After two years and 14 trades on Craigslist's barter section, the 17-year-old is driving a Boxster.
Steven Ortiz enjoys driving his 2000 Porsche Boxster S to and from school. But, put off by the $150 oil changes and other maintenance costs, the 17-year-old from Glendora, Calif., is looking to trade it for yet another ride -- once again via the bartering section at Craigslist.
Ortiz started out with an old cell phone and eventually traded up to that sweet convertible, according to a story by Rebecca Kimitch in the San Gabriel Valley Tribune. It took two years and 14 swaps at Craigslist to reach this point. She wrote:
Nervous lenders are taking an more severe view of mortgage applications when one borrower is out on new-baby leave.
This post comes from Marilyn Lewis of MSN Money.
Take your pick: Stay home with the new baby, by all means. Or buy a home. But get ready for trouble if you do them at the same time -- while applying for a home loan, that is.
Tara Siegel Bernard reports in The New York Times that increasingly conservative lenders are rejecting or questioning borrowers who are home on maternity leave: "Expectant parents shopping for a home are not the only ones concerned about the date of the baby's arrival."
Free sandwich offered to employees of other fast-food chains who go to KFC in their work uniforms.
KFC's latest promotion is sure to be less controversial than the free grilled-chicken meal deal that landed the company in court. Today only, employees of competing fast-food joints who come to KFC in a work uniform can get a free Doublicious sandwich, Original Recipe or grilled.
Before you think about borrowing your cousin's or kid's (or mom's) McDonald's work attire and heading out the door, keep in mind that the offer is good only for the first 10 uniform-garbed diners who show up at participating stores. A maximum of 50,000 total will be handed out.
Eater.com correctly labeled this a "stunt."
Agency suggests states enact reforms to give consumers more protection in court proceedings brought by debt buyers.
To anyone who has read the stories about consumers harassed, taken to court and even jailed over debts they may not even owe, the latest Federal Trade Commission report on debt collection comes as no surprise.
The system is broken, the FTC concludes, and consumers don't have adequate protection against abuses. "The current situation is untenable," FTC Commissioner Julie Brill wrote.
The nickel-and-dime fees we're used to from banks could become dime-and-quarter fees.
The main idea behind financial regulatory reform is to prevent a repeat of the banking crisis that sent our economy into the Great Recession. But there's more to the new law than that -- a lot more.
In addition to new rules regarding supervision and regulation of U.S. financial firms, other new rules do everything from reducing the amount stores pay for debit card processing to providing more financial literacy to our nation's citizens.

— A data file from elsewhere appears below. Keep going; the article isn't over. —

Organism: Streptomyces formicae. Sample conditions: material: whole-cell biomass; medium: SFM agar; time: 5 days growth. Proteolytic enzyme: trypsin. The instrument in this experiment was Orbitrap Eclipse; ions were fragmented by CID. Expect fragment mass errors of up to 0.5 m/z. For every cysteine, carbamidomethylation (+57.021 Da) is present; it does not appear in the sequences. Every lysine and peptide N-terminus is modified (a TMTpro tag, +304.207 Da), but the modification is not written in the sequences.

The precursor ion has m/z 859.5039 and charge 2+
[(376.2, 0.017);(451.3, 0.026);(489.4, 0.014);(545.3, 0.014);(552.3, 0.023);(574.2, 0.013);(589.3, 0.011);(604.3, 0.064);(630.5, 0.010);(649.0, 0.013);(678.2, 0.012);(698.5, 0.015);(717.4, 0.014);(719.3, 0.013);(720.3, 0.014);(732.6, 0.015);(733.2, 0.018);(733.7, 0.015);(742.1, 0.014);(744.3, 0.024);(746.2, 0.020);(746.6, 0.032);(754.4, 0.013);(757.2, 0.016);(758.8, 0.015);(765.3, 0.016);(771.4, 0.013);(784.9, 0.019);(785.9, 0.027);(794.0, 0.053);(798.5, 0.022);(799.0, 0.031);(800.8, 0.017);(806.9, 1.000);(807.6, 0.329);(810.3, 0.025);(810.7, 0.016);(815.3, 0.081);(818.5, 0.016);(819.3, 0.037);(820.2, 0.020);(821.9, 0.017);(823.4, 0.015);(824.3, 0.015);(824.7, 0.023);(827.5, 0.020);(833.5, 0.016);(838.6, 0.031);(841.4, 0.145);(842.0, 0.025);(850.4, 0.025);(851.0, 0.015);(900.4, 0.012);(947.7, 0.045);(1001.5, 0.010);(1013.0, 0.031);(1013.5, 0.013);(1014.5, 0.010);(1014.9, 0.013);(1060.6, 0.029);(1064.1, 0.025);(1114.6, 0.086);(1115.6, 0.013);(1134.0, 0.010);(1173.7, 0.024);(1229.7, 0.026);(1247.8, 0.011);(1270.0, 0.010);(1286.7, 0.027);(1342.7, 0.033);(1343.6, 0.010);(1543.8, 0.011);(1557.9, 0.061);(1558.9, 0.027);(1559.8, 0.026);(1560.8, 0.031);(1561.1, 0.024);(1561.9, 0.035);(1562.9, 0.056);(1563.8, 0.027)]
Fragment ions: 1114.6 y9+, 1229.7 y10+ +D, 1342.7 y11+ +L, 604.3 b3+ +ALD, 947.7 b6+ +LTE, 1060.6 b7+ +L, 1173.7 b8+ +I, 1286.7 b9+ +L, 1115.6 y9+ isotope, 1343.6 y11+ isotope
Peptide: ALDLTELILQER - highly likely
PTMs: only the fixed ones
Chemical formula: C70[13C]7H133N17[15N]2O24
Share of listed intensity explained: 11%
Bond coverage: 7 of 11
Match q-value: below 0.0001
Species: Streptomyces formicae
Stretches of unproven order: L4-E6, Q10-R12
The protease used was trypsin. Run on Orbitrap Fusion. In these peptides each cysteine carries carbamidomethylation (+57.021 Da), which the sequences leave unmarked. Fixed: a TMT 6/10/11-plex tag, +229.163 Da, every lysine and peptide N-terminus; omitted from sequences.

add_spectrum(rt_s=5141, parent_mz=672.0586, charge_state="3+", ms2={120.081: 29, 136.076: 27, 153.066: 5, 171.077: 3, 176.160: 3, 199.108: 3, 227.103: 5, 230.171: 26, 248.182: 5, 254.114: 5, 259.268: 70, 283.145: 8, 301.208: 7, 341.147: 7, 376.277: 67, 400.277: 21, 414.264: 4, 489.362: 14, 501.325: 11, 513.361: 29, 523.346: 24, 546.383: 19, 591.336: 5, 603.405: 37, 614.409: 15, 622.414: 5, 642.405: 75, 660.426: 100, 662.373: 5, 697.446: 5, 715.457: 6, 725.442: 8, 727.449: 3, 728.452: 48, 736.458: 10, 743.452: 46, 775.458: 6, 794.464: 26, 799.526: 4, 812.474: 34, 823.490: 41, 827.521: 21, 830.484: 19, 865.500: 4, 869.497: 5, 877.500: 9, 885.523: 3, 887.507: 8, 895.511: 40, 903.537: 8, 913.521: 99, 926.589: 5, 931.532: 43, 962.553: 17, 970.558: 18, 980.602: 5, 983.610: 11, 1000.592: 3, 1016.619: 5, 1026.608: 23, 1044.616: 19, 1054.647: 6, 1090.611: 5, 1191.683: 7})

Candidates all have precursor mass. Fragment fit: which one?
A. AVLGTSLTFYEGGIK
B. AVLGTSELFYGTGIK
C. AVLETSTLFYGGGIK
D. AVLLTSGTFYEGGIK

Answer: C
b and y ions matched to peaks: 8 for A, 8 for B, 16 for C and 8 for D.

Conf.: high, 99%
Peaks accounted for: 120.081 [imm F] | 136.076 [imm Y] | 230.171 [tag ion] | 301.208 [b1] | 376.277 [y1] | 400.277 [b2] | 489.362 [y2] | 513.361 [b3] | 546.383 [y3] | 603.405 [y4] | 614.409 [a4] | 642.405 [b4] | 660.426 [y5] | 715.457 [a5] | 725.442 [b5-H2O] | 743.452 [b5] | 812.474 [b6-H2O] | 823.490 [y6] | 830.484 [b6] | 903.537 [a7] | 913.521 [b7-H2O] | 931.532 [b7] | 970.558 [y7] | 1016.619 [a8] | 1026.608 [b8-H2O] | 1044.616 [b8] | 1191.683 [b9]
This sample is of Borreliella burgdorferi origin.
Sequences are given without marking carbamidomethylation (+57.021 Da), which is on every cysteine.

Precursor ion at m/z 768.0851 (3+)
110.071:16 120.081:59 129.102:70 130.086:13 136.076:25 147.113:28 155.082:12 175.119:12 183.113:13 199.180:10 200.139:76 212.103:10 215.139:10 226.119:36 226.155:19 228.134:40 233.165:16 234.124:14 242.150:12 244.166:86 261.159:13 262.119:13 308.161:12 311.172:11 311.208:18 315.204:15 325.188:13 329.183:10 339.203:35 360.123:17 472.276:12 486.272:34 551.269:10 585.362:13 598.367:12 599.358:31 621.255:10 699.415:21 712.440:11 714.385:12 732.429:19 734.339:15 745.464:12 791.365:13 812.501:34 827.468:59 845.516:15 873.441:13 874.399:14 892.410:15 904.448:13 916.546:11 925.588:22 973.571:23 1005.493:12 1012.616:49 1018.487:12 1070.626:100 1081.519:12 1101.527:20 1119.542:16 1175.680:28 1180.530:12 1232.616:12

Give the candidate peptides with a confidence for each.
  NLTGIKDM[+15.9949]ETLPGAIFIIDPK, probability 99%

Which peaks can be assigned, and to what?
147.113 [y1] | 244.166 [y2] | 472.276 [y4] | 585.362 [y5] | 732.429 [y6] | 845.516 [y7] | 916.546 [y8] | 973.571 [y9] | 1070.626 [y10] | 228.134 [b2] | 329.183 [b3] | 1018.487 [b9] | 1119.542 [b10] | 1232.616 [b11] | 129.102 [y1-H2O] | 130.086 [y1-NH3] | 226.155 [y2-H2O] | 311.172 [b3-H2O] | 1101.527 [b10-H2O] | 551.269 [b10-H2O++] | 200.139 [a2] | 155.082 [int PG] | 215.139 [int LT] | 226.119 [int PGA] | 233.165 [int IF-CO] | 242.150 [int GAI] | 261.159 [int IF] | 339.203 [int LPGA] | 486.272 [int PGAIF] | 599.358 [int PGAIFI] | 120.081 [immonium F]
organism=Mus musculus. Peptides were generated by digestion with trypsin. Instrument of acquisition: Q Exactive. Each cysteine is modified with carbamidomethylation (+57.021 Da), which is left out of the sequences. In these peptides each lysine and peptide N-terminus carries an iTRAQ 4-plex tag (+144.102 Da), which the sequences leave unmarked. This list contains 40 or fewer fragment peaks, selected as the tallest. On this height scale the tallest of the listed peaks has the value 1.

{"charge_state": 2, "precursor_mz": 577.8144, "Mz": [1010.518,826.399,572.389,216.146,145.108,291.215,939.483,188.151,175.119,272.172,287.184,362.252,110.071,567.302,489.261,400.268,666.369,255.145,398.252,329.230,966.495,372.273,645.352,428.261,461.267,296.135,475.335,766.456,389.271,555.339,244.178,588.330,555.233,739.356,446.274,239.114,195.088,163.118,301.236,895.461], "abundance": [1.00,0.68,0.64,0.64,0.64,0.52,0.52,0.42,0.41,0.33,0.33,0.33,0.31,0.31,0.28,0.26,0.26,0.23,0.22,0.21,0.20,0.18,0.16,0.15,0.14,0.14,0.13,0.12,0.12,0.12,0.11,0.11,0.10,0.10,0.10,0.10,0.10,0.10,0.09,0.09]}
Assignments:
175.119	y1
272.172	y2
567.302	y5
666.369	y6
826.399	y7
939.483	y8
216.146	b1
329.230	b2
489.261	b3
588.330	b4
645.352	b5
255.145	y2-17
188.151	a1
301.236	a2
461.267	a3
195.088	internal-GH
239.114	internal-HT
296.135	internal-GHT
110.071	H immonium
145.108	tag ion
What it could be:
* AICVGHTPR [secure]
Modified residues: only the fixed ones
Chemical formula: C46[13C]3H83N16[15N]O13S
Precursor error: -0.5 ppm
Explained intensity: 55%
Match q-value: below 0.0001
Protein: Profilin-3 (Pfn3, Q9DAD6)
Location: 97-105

While many of the bill's provisions are designed to protect consumers, some of that protection will come at a price.
Shopping on the Web for basics can be convenient -- and pricey.
Consumers running low on paper towels or dish soap used to run to the store. Now, the needed item could already be in the mail.
New sites Soap.com (a sister site to Diapers.com) and Alice.com aim to keep shoppers in supply of common household goods. Their pitch: fast and often free shipping, competitive coupons, and regular reminders when (by their estimates) you're running low.
The regularity with which consumers buy household goods appeals to Web retailers, says Dawn Iacobucci, a professor of marketing at the Owen Graduate School of Management at Vanderbilt University. Even Amazon.com offers groceries and home products. "They're all hoping to hook you on the convenience of home delivery for a regular order," she says.
But that convenience does come with a cost.
The first president was also one of the richest at his peak.
Ever wondered how much George Washington was worth? How about HBO legend (and my new fave) John Adams? Or President Obama? Well, you're in for a treat, kiddos. I got a tip from one of our readers that The Atlantic recently did a story on this.
It won't help you out in your own financial endeavors, but it'll be great for convo starters. And perhaps it will motivate you a bit too.
How the card company categorizes your purchase could affect the amount of rewards or cash back you get.
One of the reasons we put 99.9% of our spending on credit cards is the rewards. A percent or more back in cash or reward points isn't going to make anyone rich, but it's a little better than getting nothing back.
At the moment we use only two credit cards, so keeping the bonus rewards categories in order is fairly simple. But there was a time when I used as many as four cards. You want to use the card that gives you the most rewards for the type of purchase you make. One important lesson I learned early on was that not all purchases are categorized as you would intuitively expect.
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